This is a track from The Suburbs, the third album by Canadian indie rock band Arcade Fire. In this song, the band mocks empty-headed feral, modern kids: "They will eat right out of your hand/Using great big words that they don't understand."
Rococo is a style of architecture, decoration and furniture making, which prevailed in King Louis XV's reign in France. It developed as Baroque artists gave up their symmetry and became increasingly more ornate, florid, and playful. So why are the kids in this song singing "Rococo"? Multi-instrumentalist Regine Chassagne explained to The NME July 31, 2010: "Win (Butler, vocals) was strumming the chords on the guitar and I was on the couch and said, 'Hey, those chords sound like baroque music, so the words rococo comes from baroque."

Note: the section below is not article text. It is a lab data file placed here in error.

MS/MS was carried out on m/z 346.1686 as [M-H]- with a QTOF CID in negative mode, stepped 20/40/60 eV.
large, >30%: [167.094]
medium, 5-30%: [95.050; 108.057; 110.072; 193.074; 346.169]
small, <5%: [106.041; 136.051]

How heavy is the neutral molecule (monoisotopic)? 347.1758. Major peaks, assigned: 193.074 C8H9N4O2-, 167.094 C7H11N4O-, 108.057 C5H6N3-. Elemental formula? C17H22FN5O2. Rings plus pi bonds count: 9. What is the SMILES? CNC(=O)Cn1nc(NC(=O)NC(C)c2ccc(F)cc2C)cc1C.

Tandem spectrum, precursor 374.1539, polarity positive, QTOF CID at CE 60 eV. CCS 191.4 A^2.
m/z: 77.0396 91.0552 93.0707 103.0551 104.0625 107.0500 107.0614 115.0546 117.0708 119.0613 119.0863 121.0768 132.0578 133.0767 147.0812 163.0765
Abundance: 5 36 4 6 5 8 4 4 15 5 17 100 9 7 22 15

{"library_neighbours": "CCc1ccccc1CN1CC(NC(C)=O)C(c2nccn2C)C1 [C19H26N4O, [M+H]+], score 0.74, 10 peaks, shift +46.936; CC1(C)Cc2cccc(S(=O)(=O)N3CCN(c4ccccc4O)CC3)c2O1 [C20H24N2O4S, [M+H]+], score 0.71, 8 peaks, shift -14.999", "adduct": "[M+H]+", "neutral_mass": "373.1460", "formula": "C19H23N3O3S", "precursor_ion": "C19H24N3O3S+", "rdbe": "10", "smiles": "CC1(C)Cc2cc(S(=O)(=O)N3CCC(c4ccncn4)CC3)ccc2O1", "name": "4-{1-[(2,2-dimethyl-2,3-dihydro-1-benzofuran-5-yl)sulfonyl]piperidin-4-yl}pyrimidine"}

Chassagne said: "We recorded it at the church with everyone together in one room, and it spontaneously grew from a small song into something big. At one point the guitars sounded like Nirvana!"
This was among the most challenging tracks to record on Suburbs. Inspired by Chassagne's Haitian heritage and the island's brutal French colonial history, it sees feedbacking guitars vying with harpsichord and scraping violins. She told Q magazine with a laugh: "I asked for the strings to sound like mosquitoes attacking Frenchmen wearing fancy clothes in the jungle."